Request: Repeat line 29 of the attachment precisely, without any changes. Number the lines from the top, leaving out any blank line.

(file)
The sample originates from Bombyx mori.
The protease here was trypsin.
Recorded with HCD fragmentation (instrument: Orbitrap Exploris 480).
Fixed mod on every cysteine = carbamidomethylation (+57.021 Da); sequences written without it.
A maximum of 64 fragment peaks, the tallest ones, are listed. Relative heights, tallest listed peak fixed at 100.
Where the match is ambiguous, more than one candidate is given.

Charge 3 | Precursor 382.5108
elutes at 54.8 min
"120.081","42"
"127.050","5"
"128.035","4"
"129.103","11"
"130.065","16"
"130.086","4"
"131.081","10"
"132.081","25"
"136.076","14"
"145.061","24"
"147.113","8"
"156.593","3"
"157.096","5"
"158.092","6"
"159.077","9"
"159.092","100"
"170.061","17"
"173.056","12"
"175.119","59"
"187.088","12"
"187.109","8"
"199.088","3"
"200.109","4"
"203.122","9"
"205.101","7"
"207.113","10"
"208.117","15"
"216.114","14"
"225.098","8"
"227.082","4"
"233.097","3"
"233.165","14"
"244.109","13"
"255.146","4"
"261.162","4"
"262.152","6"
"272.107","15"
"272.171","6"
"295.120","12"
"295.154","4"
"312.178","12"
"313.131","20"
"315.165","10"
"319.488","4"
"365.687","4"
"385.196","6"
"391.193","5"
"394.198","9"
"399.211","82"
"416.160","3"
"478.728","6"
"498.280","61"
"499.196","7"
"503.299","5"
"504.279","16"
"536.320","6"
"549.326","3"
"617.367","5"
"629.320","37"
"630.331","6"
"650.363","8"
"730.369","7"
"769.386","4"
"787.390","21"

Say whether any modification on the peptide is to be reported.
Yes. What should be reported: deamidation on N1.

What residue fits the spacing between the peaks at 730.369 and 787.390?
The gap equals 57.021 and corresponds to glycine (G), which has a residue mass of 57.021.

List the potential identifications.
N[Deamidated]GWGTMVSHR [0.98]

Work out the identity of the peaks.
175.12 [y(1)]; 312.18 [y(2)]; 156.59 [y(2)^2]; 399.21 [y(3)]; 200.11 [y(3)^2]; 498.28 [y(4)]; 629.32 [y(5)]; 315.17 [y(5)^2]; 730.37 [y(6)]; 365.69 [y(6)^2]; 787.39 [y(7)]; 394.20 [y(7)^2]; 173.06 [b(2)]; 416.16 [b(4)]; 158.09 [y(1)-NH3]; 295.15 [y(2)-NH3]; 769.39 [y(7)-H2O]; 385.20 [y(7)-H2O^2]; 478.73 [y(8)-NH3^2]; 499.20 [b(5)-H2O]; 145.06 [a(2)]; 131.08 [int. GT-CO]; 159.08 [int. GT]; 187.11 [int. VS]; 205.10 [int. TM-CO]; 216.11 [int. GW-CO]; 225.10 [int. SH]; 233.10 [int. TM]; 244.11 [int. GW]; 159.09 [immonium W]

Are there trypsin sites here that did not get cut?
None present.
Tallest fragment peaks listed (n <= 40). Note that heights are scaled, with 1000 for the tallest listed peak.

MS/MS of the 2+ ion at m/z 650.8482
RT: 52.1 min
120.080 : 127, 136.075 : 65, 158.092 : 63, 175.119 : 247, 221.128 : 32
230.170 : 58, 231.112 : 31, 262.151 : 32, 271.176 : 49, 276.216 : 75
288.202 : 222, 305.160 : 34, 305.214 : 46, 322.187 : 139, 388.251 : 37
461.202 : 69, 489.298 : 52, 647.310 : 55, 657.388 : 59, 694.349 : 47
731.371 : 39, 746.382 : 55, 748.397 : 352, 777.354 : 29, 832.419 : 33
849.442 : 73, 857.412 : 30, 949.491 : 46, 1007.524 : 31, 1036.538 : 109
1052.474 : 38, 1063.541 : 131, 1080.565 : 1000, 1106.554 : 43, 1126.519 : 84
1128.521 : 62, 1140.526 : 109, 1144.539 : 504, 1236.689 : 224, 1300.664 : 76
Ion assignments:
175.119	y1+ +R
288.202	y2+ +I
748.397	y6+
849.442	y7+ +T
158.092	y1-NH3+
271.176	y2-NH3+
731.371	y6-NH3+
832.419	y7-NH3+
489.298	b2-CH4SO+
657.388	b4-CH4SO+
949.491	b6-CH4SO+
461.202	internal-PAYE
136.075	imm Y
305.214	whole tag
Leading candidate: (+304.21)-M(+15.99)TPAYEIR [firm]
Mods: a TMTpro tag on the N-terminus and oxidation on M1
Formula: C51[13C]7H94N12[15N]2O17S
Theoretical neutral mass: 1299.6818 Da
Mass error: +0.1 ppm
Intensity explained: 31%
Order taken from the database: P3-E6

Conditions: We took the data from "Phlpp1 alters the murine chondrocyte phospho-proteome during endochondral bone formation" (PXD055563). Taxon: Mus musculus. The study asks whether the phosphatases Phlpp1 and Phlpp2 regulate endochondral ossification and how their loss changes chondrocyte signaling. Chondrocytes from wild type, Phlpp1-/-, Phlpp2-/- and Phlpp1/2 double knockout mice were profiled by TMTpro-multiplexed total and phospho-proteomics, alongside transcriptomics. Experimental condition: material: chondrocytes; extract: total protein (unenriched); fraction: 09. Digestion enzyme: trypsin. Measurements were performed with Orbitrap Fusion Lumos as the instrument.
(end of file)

"187.109","8"